Rend Collective Experiment – Organic Family Hymnal As far as the worship world goes, it’s been hard to ignore Rend Collective Experiment. Back in April, they made a huge stir with their remake of “How Great Is Our God.” I could explain it, but it’ll be more fun if you watch it.
Since then, tons of tweets, re-posts and other social network methods have spread word about this unique group of musicians and friends and their new project, Organic Family Hymnal.
The big thing here is ‘collective.’ That’s the overarching theme in all of the marketing for this new record – that these are just good friends who dig making music with each other. And while sincerity is in the eye of the beholder, hearing the folks from RCE talk about their vision and the goal of their music is really convincing. Even though, the ‘community’ thing is the obvious push in the promotion of the record, it rings true. I think it’s the real thing and not just a marketing ploy. Let’s break it down.
MUSIC This band may not sound like the Beatles, but in the end, Organic Family Hymnal sounds like the kind of record the Beatles would have made back in their serious overdubbing/production phase. Bursts of horns, reverberant clapping, exquisite vocal oohs and ahs spread here and there all combine to create quite the musical experience. The more ‘normal’ instrumentation is pretty standard (although the acoustic guitar work is pretty great) but the melodies are pretty engaging. Quite a few songs had a strong “English folk-pop” attitude (think Mumford) but most of those opened up creatively and became their own thing without copying any one genre. There’s some rocking here, but it’s mostly the shoe-gazing variety. RCE makes great music that’s perfect for moments that are a bit more relaxed. A brief YouTube search reveals that RCE’s live shows are plenty lively, so the record may present a more subtle side of the band.
SONGS There’s a lot of great poetry here, which is rare in worship music. There’s not much linearity, though. A lot of the songs are thematically vague while lyrically impressive. Essentially, the songs are saying much…but they’re saying it beautifully. The creative way the songs are arranged certainly build plenty of “hook” in the project. You’ll remember these tunes for sure. For me, the strongest tunes were “Faithful,” a nicely designed power tune that plays the dynamic perfectly. There’s even a guest star in verse 2 who sounds remarkably like David Crowder…..hmmm. “Movements” will certainly catch a lot of ears. It’s not as thematically stronger as some of the other songs, but it is memorable. I liked the massive “Exalt.” While the chorus may play too repetitive to some, it’s a great sing-along.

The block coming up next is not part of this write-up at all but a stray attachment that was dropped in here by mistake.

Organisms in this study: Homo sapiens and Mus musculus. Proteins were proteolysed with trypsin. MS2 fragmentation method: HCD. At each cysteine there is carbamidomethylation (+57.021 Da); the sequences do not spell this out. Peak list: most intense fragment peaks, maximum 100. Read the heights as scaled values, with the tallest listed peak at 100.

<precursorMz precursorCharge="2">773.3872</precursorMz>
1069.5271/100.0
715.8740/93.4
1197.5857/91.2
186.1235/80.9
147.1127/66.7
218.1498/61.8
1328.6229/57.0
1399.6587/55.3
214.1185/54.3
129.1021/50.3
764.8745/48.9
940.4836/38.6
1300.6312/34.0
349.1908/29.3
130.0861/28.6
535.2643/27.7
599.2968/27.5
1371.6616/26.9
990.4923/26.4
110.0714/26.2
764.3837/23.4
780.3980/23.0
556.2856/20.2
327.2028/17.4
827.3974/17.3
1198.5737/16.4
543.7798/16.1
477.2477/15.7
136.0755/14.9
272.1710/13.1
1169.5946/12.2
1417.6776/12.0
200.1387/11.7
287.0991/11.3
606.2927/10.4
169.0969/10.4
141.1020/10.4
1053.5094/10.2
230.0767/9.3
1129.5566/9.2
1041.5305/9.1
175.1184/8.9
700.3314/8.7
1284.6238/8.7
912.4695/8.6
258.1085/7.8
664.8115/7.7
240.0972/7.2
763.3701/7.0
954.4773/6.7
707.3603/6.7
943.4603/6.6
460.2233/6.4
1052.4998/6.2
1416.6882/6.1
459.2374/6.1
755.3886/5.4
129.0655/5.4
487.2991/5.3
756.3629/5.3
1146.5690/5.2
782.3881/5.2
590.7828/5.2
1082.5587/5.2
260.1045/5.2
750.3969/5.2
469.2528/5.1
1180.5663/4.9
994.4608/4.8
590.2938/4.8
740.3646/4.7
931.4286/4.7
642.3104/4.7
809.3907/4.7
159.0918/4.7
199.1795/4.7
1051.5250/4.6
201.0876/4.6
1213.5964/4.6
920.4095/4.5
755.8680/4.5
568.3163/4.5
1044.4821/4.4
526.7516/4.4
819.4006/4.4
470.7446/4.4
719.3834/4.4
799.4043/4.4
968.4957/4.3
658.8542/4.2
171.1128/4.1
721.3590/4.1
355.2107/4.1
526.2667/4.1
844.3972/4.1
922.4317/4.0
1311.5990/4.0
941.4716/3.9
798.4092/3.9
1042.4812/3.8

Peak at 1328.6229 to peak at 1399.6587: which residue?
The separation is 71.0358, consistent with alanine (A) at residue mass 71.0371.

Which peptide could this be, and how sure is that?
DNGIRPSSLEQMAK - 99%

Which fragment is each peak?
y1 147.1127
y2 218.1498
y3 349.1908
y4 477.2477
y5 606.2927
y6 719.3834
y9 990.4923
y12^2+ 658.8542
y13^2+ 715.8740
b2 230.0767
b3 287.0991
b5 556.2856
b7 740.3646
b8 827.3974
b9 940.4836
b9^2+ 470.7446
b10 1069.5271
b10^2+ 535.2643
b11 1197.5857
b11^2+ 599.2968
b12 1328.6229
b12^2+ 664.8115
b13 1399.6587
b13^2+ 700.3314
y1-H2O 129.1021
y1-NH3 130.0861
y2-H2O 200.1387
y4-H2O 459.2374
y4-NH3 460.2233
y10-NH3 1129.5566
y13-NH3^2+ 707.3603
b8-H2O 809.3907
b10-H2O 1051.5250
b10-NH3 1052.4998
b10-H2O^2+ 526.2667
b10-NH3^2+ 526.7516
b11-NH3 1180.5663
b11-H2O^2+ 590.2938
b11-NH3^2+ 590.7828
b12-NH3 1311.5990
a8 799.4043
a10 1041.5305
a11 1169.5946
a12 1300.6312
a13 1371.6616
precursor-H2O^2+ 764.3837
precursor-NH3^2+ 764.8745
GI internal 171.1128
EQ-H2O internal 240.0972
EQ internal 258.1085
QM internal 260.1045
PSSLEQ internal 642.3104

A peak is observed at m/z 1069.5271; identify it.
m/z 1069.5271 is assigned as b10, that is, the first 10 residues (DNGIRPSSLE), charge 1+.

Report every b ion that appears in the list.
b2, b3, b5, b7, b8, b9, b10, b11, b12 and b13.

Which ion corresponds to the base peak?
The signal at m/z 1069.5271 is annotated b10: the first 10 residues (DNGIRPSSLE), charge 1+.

Any record as varied as this is bound to have some material that can be integrated into the local church. The value in Organic Family Hymnal is hearing those interesting and bold musical choices and realizing that they do take the songs to a different place. While I think the songs are saying stuff that’s relatively universal and redundant in the church of today, I do think there’s value to hearing it and letting your team listen to it. For teams afraid to try new things, a few of these songs might work perfectly.
I came away with mixed emotions on this project. I enjoyed listening to the project and thought it had some really cool stuff in it. But I’m not sure I’ll use any of the songs for my church. However, I think most worship leaders and teams would feel musically stretched after hearing it and that’s always a good thing.
Have you heard it?
Do you like it?